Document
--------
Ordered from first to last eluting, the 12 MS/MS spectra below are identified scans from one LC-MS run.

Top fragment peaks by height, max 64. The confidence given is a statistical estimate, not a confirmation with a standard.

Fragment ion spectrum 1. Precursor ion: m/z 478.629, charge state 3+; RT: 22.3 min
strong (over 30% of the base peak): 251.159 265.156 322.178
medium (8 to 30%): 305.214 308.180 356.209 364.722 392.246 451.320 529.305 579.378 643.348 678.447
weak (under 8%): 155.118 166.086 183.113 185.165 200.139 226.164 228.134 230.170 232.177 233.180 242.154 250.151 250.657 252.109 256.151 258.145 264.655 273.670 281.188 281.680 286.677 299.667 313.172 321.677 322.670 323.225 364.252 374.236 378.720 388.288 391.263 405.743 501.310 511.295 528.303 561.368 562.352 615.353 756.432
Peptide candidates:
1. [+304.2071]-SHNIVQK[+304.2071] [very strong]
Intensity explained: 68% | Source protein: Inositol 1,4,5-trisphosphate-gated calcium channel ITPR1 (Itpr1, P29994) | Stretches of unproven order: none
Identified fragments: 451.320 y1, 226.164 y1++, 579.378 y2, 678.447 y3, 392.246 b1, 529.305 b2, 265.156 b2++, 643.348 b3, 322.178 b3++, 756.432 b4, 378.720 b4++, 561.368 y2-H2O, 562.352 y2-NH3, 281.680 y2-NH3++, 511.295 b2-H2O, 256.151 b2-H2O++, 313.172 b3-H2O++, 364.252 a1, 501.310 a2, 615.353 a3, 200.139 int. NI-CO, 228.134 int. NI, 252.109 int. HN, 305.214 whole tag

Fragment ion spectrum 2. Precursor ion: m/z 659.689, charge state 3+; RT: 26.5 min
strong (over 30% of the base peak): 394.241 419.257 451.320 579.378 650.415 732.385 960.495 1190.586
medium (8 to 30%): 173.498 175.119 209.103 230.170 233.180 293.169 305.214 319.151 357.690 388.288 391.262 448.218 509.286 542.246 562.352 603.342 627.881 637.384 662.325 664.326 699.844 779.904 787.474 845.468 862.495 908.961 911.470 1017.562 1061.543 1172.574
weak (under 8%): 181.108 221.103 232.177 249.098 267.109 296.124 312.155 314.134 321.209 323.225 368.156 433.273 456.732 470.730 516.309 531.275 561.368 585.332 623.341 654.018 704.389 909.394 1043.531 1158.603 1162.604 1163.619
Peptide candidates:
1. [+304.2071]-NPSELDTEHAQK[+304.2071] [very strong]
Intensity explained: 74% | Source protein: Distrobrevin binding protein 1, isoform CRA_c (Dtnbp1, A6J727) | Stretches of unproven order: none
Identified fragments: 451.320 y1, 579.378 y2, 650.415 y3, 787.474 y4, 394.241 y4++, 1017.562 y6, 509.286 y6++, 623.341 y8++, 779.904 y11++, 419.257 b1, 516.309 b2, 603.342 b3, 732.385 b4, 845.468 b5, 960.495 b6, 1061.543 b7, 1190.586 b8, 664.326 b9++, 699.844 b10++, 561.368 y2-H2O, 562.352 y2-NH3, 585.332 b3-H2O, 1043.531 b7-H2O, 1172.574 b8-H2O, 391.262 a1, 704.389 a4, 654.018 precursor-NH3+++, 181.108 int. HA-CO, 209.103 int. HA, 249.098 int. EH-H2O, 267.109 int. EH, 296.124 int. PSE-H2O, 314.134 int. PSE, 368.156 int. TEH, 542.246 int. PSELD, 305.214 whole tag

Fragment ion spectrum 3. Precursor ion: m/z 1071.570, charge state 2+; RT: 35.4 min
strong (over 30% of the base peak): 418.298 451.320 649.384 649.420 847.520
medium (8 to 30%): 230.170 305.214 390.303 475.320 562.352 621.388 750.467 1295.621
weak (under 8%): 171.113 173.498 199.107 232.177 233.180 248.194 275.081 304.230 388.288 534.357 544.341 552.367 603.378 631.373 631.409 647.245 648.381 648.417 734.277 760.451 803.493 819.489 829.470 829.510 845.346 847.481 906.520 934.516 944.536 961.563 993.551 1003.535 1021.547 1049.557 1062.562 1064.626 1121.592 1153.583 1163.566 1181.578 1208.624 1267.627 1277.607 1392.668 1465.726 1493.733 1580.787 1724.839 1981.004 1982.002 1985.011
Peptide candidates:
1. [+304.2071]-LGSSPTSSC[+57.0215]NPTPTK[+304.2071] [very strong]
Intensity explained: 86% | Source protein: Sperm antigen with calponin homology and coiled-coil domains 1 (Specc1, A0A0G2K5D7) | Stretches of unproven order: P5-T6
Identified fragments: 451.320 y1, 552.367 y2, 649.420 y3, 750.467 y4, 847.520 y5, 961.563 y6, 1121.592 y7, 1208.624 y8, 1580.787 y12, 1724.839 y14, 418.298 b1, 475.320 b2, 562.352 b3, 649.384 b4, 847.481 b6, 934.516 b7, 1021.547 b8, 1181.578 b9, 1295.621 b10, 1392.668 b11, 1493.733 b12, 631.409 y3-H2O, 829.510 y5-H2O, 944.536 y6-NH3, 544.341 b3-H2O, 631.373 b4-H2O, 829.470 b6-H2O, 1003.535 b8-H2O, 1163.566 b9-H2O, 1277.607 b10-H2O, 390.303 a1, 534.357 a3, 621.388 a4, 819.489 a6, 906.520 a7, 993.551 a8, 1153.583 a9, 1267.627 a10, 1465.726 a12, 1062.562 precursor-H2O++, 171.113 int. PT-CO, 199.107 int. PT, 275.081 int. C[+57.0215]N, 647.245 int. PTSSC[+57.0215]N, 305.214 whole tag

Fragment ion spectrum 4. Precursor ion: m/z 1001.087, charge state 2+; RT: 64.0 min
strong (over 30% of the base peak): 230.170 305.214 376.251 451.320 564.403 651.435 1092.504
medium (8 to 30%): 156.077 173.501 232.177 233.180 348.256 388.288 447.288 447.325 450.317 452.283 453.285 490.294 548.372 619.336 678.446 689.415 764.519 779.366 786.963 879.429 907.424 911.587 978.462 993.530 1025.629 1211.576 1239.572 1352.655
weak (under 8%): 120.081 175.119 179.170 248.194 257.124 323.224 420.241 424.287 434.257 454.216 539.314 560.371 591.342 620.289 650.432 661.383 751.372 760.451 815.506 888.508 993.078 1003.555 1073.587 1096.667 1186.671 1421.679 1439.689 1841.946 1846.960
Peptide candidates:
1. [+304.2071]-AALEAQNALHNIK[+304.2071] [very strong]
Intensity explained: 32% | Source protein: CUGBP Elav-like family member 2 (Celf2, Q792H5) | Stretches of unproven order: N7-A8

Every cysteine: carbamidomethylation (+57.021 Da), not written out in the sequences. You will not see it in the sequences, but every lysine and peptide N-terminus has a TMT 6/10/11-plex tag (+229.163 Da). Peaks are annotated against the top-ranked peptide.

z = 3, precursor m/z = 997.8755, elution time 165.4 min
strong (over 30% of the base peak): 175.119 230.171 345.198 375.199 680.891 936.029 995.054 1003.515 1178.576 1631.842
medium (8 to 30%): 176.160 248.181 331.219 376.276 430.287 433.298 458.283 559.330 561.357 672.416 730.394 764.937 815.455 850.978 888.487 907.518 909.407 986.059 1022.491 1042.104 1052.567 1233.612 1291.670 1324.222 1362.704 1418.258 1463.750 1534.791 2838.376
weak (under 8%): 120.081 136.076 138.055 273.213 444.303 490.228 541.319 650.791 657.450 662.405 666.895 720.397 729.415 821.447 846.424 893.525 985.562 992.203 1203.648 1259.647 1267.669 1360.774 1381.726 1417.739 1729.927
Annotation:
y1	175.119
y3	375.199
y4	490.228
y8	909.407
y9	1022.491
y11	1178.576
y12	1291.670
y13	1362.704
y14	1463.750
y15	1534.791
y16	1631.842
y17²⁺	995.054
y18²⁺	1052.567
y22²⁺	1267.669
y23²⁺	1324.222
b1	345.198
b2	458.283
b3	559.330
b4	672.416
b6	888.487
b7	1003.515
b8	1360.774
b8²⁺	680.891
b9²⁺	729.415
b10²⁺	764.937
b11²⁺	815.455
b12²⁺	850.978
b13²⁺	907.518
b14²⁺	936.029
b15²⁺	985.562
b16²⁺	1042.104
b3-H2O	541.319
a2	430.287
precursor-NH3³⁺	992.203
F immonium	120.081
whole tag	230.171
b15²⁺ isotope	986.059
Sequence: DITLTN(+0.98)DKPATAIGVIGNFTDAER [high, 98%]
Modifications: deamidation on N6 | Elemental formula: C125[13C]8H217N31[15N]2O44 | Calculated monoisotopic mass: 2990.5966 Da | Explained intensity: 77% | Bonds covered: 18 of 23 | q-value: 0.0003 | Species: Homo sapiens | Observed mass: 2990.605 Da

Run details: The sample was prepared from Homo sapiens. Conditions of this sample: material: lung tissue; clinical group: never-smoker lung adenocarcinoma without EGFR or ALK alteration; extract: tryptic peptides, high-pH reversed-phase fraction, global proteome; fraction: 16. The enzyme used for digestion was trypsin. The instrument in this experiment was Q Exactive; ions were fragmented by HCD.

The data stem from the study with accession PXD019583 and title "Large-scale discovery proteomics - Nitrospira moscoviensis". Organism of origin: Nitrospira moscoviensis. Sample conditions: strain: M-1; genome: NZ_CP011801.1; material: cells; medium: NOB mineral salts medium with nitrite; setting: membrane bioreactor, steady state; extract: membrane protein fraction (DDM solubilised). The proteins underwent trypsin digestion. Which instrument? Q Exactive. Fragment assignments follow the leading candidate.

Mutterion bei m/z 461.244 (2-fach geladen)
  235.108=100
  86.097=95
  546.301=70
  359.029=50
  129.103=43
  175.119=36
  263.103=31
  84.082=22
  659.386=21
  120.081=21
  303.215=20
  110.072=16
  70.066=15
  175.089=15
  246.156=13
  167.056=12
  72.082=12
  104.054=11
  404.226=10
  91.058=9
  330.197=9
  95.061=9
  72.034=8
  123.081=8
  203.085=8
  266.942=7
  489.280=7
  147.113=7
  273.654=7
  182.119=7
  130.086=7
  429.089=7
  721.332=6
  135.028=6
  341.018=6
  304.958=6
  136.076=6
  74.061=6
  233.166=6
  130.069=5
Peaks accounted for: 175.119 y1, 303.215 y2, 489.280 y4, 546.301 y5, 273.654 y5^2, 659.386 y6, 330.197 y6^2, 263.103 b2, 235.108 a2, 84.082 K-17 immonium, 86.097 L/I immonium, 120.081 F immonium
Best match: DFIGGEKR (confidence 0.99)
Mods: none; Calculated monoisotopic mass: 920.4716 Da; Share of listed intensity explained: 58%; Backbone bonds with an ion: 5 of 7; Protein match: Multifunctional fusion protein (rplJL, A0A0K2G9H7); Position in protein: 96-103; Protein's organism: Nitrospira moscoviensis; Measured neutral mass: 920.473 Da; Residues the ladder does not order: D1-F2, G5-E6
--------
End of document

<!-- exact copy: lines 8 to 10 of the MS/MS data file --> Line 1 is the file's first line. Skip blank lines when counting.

1. [+304.2071]-SHNIVQK[+304.2071] [very strong]
Intensity explained: 68% | Source protein: Inositol 1,4,5-trisphosphate-gated calcium channel ITPR1 (Itpr1, P29994) | Stretches of unproven order: none
Identified fragments: 451.320 y1, 226.164 y1++, 579.378 y2, 678.447 y3, 392.246 b1, 529.305 b2, 265.156 b2++, 643.348 b3, 322.178 b3++, 756.432 b4, 378.720 b4++, 561.368 y2-H2O, 562.352 y2-NH3, 281.680 y2-NH3++, 511.295 b2-H2O, 256.151 b2-H2O++, 313.172 b3-H2O++, 364.252 a1, 501.310 a2, 615.353 a3, 200.139 int. NI-CO, 228.134 int. NI, 252.109 int. HN, 305.214 whole tag